FG will set up boot camps to deal with young offenders
BOOT camps for bad boys will be created around the country if Fine Gael wins the next election.
A punishment proposal being developed for the party's election manifesto would see the Army putting young offenders through a regime of spit-and-polish in order to straighten them out.
Giving the Defence Forces a role in disciplining wayward youths is the idea of Fine Gael leader Enda Kenny. But it is bound to spark accusations that the party is fomenting a climate of fear about juvenile crime.
The Government is about to introduce ASBOs (anti-social behaviour orders) from next year, and Fine Gael will want to appear just as tough, if not tougher, on lawlessness.
The party denied last night that it was pandering to a "hang 'em and flog 'em" wing within its ranks. But a Fianna Fail source commented: "What's next for Fine Gael - bringing back the birch? This is an outlandish idea, a crowd pleaser that could have hidden dangers."
Fine Gael defence spokesman Billy Timmins confirmed yesterday that he had been asked by Enda Kenny to look at ways in which the Defence Forces "could be used to make a contribution to wider issues in Irish society".
It is understood that there are two specific areas being explored, one of which involves wider deployment of the Defence Forces in a variety of community tasks, while the other homes in on juvenile justice.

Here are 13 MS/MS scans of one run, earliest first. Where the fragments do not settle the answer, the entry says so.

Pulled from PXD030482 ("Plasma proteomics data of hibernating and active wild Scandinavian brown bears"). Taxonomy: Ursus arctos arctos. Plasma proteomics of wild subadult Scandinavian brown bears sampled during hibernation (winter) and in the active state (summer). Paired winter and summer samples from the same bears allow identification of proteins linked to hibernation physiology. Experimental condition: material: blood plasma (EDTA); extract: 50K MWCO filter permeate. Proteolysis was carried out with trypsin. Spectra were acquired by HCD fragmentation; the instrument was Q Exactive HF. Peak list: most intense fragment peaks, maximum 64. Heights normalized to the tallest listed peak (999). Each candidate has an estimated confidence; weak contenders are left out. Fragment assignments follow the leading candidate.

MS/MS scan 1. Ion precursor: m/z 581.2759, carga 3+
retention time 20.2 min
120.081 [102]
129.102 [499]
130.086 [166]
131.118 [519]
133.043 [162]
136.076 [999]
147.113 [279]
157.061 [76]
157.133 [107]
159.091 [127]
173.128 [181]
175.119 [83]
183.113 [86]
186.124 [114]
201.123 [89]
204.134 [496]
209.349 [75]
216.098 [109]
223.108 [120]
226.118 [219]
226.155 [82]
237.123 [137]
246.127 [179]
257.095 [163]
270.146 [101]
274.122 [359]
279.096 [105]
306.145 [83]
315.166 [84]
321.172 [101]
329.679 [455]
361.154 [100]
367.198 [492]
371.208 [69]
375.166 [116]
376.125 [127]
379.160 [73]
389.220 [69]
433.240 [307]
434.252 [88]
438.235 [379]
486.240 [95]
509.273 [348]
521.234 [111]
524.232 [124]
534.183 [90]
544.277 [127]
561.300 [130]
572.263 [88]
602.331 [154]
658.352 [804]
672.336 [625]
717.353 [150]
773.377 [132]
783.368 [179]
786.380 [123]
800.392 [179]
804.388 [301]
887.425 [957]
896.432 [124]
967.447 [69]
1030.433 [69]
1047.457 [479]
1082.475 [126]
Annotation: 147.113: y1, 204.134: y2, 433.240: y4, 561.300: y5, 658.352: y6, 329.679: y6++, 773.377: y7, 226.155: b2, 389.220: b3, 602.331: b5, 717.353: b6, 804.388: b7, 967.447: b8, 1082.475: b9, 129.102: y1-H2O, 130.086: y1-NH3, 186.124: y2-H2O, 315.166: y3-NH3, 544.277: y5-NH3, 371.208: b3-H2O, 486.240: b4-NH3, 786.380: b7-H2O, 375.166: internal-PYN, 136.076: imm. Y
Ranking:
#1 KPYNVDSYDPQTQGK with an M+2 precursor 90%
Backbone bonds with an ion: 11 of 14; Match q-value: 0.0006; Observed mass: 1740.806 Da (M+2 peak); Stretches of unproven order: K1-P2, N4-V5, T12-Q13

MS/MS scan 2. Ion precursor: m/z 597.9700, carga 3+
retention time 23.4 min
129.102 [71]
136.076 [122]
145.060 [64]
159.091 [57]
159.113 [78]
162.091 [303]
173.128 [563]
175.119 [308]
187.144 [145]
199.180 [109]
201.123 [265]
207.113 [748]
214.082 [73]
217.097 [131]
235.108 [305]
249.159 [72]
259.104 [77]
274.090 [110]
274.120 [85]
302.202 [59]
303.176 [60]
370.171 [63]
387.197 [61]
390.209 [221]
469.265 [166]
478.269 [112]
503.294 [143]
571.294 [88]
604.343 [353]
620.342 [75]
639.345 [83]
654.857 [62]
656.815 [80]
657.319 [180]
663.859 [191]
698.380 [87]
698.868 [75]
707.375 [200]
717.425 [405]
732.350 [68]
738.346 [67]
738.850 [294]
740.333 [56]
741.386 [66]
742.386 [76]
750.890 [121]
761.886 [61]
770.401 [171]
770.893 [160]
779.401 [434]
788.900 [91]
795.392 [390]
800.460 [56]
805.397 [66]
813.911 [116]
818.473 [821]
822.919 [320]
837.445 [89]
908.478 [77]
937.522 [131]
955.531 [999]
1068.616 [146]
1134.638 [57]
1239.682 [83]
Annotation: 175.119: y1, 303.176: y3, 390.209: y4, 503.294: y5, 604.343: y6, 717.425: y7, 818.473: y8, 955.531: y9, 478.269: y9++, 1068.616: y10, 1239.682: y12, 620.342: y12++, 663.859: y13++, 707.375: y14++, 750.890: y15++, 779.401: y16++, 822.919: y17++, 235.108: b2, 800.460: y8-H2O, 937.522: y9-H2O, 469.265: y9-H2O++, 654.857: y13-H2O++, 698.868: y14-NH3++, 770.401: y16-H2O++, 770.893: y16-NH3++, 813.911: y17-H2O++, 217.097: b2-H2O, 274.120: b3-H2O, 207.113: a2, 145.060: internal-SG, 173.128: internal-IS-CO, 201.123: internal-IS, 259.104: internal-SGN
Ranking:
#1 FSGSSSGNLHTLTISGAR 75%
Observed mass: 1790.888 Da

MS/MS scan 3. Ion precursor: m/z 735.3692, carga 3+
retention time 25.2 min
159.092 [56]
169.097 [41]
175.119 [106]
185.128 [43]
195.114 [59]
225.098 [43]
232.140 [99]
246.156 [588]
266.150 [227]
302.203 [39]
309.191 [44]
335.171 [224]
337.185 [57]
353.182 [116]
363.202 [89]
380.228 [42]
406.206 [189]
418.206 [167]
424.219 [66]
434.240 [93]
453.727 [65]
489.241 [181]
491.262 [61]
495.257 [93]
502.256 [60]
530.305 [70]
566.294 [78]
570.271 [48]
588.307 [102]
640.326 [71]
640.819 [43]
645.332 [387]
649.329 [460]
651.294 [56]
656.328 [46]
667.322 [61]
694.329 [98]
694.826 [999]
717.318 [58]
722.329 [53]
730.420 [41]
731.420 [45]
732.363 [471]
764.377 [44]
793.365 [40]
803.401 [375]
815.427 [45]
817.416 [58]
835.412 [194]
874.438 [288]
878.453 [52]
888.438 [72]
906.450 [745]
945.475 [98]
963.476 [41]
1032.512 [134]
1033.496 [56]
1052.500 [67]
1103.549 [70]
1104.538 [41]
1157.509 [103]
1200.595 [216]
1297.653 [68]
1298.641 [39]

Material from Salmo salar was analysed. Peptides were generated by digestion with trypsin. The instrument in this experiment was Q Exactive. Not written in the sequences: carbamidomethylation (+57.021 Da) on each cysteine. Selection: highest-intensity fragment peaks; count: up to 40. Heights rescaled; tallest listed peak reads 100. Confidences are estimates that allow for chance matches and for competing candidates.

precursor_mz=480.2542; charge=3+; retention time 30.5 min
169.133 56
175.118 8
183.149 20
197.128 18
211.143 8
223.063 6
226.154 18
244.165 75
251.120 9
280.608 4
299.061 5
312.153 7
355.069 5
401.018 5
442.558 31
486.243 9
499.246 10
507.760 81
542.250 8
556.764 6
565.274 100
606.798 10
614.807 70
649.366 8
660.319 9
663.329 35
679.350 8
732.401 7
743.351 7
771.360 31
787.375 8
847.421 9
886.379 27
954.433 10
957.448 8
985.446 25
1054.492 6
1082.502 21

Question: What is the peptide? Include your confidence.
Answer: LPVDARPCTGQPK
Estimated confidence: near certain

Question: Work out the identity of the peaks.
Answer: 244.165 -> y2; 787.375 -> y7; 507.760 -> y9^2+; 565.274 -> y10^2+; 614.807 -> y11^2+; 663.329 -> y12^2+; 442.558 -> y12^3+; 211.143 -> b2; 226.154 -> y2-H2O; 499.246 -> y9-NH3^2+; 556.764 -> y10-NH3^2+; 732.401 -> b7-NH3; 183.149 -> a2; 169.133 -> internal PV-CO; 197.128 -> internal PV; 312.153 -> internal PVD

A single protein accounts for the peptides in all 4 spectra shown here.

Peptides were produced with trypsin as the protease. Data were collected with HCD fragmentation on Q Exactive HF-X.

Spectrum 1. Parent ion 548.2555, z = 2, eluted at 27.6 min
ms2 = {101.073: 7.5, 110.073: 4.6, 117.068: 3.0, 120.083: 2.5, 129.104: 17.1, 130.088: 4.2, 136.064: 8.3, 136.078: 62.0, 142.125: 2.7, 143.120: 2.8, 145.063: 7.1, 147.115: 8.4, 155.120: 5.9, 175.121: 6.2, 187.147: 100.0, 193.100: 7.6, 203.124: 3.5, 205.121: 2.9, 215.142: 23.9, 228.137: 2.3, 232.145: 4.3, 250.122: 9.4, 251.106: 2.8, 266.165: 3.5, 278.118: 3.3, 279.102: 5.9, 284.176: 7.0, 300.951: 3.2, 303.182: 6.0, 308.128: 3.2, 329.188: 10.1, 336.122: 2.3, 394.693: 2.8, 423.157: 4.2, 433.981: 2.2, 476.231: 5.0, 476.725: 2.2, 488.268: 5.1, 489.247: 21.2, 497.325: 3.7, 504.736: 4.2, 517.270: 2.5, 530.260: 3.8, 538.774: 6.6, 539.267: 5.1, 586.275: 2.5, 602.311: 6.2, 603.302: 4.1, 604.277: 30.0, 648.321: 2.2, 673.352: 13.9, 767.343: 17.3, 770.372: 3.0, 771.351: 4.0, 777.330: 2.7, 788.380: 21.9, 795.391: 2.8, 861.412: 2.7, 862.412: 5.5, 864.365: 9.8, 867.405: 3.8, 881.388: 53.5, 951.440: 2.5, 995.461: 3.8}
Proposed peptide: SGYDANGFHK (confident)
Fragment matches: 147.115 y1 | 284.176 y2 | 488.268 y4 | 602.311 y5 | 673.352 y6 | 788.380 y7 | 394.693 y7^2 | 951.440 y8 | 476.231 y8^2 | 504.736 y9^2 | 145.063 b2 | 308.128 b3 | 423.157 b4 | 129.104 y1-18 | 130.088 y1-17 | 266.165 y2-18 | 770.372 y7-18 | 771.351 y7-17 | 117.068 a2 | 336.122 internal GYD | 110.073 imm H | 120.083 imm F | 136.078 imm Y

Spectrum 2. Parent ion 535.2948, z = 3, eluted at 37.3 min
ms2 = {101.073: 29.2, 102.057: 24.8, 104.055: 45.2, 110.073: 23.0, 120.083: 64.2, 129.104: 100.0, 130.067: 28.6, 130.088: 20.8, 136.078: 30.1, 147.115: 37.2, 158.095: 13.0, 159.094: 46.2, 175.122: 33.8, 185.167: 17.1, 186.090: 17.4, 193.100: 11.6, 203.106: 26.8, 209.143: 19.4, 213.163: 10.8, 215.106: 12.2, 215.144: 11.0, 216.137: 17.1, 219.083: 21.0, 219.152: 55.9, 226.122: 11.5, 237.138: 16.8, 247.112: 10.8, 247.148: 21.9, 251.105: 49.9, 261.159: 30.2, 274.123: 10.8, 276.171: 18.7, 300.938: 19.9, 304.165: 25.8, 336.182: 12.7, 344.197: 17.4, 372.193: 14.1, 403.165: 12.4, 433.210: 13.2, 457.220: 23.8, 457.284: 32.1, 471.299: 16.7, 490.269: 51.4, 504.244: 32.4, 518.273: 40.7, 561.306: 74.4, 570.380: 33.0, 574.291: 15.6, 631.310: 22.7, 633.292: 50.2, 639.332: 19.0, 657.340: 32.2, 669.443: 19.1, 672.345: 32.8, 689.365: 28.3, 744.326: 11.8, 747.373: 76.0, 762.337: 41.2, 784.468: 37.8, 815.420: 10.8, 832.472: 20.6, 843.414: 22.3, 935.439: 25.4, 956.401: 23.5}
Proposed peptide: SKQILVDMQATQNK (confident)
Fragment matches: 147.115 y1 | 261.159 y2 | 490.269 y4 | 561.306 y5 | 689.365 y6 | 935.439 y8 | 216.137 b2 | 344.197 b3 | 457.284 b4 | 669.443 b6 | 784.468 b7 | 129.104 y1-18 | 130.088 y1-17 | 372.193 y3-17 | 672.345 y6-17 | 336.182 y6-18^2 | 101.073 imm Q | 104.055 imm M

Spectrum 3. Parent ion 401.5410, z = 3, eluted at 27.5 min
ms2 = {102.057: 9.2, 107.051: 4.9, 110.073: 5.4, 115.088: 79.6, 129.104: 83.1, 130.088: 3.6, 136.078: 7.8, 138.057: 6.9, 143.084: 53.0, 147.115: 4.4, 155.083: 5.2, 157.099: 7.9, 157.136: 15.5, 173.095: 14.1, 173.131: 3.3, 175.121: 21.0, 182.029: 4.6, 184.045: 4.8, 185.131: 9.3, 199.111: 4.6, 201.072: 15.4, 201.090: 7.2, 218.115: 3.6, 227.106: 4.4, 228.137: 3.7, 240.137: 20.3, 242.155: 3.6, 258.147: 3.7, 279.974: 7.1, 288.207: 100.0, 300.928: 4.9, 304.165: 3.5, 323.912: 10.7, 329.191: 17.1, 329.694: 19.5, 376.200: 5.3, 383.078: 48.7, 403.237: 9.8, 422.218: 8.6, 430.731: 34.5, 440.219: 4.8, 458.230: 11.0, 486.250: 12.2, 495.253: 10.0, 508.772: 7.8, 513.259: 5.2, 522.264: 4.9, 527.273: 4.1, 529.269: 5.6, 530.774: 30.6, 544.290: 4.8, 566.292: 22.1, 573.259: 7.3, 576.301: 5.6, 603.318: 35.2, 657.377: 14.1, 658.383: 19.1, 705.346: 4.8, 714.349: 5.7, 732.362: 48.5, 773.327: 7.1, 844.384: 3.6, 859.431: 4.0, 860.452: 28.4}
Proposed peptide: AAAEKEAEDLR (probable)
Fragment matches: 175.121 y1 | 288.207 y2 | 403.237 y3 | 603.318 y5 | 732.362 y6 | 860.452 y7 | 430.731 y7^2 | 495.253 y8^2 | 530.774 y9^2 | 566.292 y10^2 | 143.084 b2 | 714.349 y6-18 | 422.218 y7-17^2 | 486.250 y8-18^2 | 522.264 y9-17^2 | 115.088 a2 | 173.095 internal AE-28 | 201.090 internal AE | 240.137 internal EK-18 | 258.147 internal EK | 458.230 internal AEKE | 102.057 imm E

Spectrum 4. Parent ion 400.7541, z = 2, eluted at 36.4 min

Mr Timmins said this second approach was "to explore whether the Defence Forces could provide an alternative for young juveniles who would otherwise be committed to prison for anti-social behaviour or other minor criminal behaviour".
He said that the current annual cost of housing a prisoner is over ?90,000 and he insisted: "The absence of adequate rehabilitation in our prisons often results in many young offenders leaving more hardened and more likely to re-offend."
Mr Timmins said the Defence Forces, on the other hand, "imposes discipline and infuses members with a clear sense of rights and responsibilities." It had experience in delivering structured training and developing interpersonal skills, and it had a physical infrastructure throughout the country.
The Fine Gael leader confirmed the initiative, telling the Irish Independent: "Billy Timmins will examine how a pilot programme could be developed which would offer young offenders a voluntary option of undertaking a programme with the Defence Forces instead of going to prison."
However, military-style boot camps that were introduced in the UK by former Home Secretary Michael Howard to combat rising youth crime proved to be catastrophic. A Home Office study condemned the boot camps as a dismal failure.
The study found that the no-nonsense military-style drill did little to reduce criminality and actually encouraged anti-social behaviour.